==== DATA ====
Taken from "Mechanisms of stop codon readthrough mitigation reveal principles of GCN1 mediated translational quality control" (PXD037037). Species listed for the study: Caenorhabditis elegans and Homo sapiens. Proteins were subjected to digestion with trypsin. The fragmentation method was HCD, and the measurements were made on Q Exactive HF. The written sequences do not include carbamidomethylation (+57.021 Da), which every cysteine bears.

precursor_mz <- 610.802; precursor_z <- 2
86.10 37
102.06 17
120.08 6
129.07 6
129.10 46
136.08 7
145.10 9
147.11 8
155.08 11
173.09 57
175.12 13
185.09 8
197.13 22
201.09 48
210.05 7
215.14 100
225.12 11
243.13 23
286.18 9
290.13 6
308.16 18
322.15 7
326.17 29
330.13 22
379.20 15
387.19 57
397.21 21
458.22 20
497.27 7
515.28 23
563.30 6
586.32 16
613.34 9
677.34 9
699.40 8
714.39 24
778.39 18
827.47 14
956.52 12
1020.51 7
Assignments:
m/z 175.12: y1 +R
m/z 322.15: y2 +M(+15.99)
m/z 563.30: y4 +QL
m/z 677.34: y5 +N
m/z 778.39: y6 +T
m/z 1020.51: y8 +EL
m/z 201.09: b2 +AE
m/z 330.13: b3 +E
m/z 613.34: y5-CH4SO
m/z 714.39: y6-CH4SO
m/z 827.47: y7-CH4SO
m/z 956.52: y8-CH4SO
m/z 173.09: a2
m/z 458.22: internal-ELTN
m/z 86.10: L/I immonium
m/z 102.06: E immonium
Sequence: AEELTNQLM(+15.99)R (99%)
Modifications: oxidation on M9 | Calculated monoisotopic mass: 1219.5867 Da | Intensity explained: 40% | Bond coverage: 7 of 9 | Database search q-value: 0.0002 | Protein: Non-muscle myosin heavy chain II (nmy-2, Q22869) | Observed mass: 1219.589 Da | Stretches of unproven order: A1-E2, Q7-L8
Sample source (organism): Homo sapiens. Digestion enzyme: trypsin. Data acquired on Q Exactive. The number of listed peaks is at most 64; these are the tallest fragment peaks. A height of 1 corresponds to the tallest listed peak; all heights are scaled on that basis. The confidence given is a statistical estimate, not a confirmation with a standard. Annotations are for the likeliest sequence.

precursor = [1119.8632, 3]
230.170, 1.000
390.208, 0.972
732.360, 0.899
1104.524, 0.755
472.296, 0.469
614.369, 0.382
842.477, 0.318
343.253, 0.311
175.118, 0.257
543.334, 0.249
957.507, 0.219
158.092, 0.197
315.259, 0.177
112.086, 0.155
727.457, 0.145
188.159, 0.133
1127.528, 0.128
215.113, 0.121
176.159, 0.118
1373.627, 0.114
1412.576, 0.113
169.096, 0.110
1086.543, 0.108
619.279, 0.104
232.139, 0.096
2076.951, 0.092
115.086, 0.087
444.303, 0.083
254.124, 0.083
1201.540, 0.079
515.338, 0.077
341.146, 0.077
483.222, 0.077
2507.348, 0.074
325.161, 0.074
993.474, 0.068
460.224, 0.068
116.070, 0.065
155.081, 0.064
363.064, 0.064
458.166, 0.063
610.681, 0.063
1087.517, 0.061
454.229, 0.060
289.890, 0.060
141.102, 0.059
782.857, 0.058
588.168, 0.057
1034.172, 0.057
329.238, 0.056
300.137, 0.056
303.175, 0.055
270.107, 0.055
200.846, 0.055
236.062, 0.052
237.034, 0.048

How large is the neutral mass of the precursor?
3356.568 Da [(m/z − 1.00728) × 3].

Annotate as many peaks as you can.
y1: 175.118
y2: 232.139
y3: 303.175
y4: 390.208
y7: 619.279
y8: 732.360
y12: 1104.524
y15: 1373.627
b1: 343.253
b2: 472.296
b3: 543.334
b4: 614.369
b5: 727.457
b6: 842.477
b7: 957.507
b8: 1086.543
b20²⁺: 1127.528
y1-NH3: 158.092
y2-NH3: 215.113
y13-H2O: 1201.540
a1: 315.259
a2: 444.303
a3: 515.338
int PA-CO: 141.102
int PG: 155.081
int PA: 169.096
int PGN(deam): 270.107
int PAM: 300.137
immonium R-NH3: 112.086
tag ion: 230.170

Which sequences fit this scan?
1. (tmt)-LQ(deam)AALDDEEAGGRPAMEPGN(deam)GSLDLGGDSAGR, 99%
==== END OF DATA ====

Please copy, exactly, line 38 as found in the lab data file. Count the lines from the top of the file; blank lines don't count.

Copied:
714.39 24